The introduction of QRISK as the cardiovascular risk tool for England and Wales could increase use of statins, cardiovascular experts have warned.
Draft lipid modification guidance issued last week by NICE recommends the use of QRISK over the currently used Framingham tool, which is thought to overestimate cardiovascular risk in the UK population.
Despite this, Nottingham GP Professor Julia Hippisley-Cox, co-author of QRISK, said the new risk calculator will boost the number of patients taking statins.
'QRISK will increase the number of patients from deprived areas and the number of women who will require statins,' she explained.
'Patients that have been identified as being at high risk of cardiovascular disease (CVD) will remain on statins, so QRISK will not take any patients off statins.'
Dr Terry McCormack, chairman of the Primary Care Cardiovascular Society (PCCS) and a GP in Whitby, north Yorkshire, said statin prescribing for primary prevention was underused in the UK.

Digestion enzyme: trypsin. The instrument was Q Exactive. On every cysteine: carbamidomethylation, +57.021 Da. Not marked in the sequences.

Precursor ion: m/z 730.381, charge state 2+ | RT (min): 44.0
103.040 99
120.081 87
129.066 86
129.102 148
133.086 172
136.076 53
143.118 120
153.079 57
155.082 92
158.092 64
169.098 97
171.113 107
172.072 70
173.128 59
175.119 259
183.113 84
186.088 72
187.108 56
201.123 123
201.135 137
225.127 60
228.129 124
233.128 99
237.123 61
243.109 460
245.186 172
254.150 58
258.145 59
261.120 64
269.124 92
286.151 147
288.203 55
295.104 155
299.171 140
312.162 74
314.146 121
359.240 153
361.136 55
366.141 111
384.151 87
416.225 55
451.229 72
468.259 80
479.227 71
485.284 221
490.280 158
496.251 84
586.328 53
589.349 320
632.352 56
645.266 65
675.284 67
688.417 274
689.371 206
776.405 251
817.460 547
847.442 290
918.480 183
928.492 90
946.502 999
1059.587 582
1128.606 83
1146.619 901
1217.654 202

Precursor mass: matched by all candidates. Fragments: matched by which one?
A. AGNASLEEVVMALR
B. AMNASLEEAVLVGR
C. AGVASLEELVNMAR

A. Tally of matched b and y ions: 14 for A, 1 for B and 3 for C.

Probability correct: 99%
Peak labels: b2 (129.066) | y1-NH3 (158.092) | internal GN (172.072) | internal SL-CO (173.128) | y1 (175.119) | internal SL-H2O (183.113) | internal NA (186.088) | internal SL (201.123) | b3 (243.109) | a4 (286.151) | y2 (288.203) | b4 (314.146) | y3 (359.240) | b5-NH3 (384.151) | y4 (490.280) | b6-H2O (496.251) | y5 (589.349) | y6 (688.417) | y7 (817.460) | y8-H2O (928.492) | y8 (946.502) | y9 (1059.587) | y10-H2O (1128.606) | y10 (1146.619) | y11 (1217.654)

'If QRISK encourages prevention risk scoring and makes GPs more confident they are selecting the right people to prescribe for, it might increase statin prescribing,' he said.
But Surrey GP and PCCS member Dr John Pittard said: 'Most things that NICE do are about cost-effectiveness so it is likely that the introduction of QRISK will lower statin prescribing.
'Fewer people at low risk of CVD will be prescribed statins in favour of more people from high-risk groups.'
The DoH has attributed the increased use of statins for meeting its target of cutting CVD mortality by 40 per cent in the under-75s five years earlier than expected.
In England, statin scrips have more than doubled over the past three years, with 12,000 written in 2007.